Gansler’s controversy could distract from his unorthodox views in Md. governor’s race

Correction: An earlier version of this column said inaccurately that Maryland Attorney General Doug Gansler said 70 percent or more of Baltimore City school graduates needed remedial help in English or reading. This column has been revised to show that Gansler in fact said the graduates needed such help in English or math.

Columnist October 23, 2013

It would be a shame if Maryland Attorney General Doug Gansler’s reckless back-seat driving and cocksure style killed his bid for governor so quickly that he missed a chance to rattle the complacency of the state’s Democratic establishment.

Gansler’s challenge to Lt. Gov. Anthony Brown for the party’s gubernatorial nomination in 2014 offers the best opportunity in years to force the Democrats to deal seriously with questions about taxes, spending and schools that Maryland typically brushes aside.

Robert McCartney is The Post’s senior regional correspondent, covering politics and policy in the greater Washington, D.C area. View Archive

The feisty attorney general, who prides himself on winning elections as an outsider, is openly espousing what amounts to heresy for the state’s Democrats. High taxes are driving jobs to Virginia! Government spending needs more oversight! Baltimore City schools are so bad you wouldn’t wish them on your worst enemy!

“Virginia has a billion dollars they’re putting in a rainy day fund. Our legislators go to Annapolis every year, and we have a billion-dollar deficit. There’s a lot that needs to be done on the fiscal side,” Gansler told me in an interview Tuesday.

I don’t agree with everything he says, but I certainly welcome the robust debate he proposes. Such a discussion has an impact in Maryland only if it takes place within the Democratic Party. The state GOP is so weak that it borders on irrelevance.

Unfortunately, Gansler hasn’t been generating attention recently for his views. Instead, he’s been in the news for credible allegations that he behaved like an irresponsible jerk toward state troopers assigned to drive him.

According to The Post scoop, Maryland State Police said in written accounts that Gansler directed his drivers to speed, run red lights and bypass traffic jams by using the shoulder.

Gansler didn’t handle the controversy well. He tried to deny he had done anything wrong, saying he technically didn’t have authority to give orders to the troopers. But does anybody believe a state trooper wouldn’t feel pressured by requests from the state’s top law enforcement official?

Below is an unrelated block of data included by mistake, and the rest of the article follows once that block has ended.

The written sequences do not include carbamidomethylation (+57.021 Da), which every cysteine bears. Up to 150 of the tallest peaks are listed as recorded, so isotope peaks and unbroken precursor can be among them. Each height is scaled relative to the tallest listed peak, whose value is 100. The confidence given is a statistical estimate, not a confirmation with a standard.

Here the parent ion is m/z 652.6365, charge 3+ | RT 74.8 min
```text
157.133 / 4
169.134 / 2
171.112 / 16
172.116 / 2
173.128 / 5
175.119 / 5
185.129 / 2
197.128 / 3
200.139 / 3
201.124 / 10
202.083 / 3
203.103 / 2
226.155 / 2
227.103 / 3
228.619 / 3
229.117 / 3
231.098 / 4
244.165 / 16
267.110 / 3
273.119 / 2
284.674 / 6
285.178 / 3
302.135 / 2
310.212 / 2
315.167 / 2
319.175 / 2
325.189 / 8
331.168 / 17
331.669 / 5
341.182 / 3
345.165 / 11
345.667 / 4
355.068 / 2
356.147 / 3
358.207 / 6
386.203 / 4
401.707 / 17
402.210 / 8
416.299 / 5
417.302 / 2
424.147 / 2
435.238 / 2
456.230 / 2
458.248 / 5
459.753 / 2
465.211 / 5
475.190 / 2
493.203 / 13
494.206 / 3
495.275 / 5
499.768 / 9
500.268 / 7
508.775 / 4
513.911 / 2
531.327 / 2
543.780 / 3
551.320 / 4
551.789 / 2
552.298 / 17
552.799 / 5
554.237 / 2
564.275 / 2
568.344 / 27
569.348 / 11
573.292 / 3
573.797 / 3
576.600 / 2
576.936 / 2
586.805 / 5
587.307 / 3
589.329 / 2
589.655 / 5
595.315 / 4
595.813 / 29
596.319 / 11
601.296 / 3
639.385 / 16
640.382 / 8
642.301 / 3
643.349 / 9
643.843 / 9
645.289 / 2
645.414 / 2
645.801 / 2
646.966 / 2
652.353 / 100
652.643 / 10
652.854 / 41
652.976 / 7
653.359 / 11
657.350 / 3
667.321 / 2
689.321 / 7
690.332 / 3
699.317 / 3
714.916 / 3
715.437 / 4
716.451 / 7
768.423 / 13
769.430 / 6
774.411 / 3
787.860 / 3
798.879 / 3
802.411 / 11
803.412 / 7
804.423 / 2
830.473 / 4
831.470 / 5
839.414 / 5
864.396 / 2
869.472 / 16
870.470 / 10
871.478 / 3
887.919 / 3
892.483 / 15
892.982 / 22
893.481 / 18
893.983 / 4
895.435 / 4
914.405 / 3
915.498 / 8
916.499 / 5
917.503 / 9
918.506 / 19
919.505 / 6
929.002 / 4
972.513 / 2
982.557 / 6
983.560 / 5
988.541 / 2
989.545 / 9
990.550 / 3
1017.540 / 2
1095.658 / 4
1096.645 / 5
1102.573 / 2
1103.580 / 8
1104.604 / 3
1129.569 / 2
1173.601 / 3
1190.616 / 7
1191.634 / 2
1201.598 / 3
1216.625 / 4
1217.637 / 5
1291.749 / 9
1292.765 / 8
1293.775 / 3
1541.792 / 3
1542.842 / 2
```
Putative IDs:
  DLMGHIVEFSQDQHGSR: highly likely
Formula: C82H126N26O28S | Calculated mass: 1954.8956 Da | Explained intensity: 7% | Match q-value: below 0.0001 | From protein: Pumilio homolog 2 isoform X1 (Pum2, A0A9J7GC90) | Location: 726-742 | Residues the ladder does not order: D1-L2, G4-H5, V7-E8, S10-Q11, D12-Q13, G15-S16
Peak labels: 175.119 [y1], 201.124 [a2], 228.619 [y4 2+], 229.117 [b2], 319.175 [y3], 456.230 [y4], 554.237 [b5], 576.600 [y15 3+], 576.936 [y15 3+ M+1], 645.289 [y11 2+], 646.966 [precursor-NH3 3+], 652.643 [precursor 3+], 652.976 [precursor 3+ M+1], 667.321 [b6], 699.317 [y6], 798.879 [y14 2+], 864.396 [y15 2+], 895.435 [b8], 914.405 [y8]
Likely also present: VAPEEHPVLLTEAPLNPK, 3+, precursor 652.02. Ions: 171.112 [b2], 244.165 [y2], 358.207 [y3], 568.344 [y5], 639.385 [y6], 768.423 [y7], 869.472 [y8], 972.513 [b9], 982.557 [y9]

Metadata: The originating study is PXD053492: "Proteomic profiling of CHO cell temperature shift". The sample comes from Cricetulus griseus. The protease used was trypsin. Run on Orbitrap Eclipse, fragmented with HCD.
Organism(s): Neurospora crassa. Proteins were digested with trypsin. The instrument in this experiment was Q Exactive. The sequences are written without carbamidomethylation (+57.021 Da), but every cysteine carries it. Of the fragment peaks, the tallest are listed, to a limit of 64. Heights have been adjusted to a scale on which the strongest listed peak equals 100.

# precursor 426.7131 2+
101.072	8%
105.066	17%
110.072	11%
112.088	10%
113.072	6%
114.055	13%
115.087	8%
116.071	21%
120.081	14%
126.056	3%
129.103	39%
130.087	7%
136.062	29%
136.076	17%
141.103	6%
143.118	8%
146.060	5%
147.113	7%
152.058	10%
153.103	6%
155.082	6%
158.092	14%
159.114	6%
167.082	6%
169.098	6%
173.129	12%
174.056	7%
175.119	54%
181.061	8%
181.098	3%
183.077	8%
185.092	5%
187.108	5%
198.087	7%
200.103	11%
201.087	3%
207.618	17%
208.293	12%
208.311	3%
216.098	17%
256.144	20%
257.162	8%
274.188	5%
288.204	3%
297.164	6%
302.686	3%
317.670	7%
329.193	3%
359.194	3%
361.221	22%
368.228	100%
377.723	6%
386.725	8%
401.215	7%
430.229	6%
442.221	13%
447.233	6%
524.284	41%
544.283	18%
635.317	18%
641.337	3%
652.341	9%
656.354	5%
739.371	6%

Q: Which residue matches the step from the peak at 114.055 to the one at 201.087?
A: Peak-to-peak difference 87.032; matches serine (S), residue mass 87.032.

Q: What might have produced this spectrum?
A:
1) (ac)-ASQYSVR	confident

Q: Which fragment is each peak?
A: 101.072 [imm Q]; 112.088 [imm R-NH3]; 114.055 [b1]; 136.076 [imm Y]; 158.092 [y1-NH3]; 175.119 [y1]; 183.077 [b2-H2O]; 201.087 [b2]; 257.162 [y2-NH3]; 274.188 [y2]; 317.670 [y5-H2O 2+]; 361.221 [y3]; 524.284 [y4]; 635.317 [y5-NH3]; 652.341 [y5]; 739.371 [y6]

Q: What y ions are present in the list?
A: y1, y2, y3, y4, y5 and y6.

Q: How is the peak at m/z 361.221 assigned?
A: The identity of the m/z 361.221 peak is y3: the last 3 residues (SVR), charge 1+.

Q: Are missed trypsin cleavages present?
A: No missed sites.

Then Gansler dug his hole deeper by portraying the story as a sleazy political plot staged in part by a police official whom he labeled a “henchman” of his enemies in Annapolis. That prompted the state police to issue a news release calling his comments “unseemly and unacceptable.”

Gansler was defiant when I asked him about the “henchman” remark. He said his only regret was giving the news media the chance to do the reckless driving story again.

Such stubborn bravado doesn’t work well in the middle of a scandal. On the other hand, the same spirit drives his audacious criticism of the Democrats’ stewardship of the state under Gov. Martin O’Malley, who is supporting Brown.

“Over the last seven or eight years, they’ve raised 40 taxes in a row and 32 fees,” Gansler said. “Not a day goes by where I don’t meet somebody from a business — small, medium or large — who’s either left, or thinking about leaving, or is going to leave our state. And they go to Virginia, which is why Virginia is so economically solvent.”

He’s urging a cut in the corporate income tax to create jobs, along with more state support for the biotech, cybersecurity and manufacturing industries. He says more transparency in state spending could save 5 percent of $18 billion a year in procurement and contracting. He criticizes the Democrats for being too cozy with plaintiffs’ attorneys and teachers unions.

Gansler faulted Maryland schools for what he said was the nation’s second widest minority achievement gap. He said 70 percent or more of Baltimore City school graduates needed remedial help in English or math.

“How is that sustainable? You wouldn’t send your worst enemy’s child to these schools,” he said.

Gansler knows he’s up against a powerful political operation. With the primary still eight months away, Brown has lined up endorsements from top Maryland officials including O’Malley, who is term-limited; state House Speaker Mike Busch (Anne Arundel); state Senate President Mike Miller (Calvert); Sen. Barbara Mikulski; and Rep. Steny Hoyer.

Gansler claims to be unfazed, saying he ran successfully as an insurgent in 1998 for Montgomery County state’s attorney and in 2006 for attorney general. He is much better financed than a typical outsider, benefiting partly from affluent supporters in his base in Montgomery.

“It is true that [Brown] has gotten six or seven or eight entrenched Democratic politicians to endorse him. I will go and knock on six or seven doors on my block, and then we’ll be tied,” Gansler said.

Gansler is on target to the extent that he nudges Democrats out of their comfort zone. But he needs to tone down the self-righteous pride lest it get in the way of his message.

I discuss local issues Friday at 8:50 a.m. on WAMU (88.5 FM). For previous columns, go to washingtonpost.com/mccartney.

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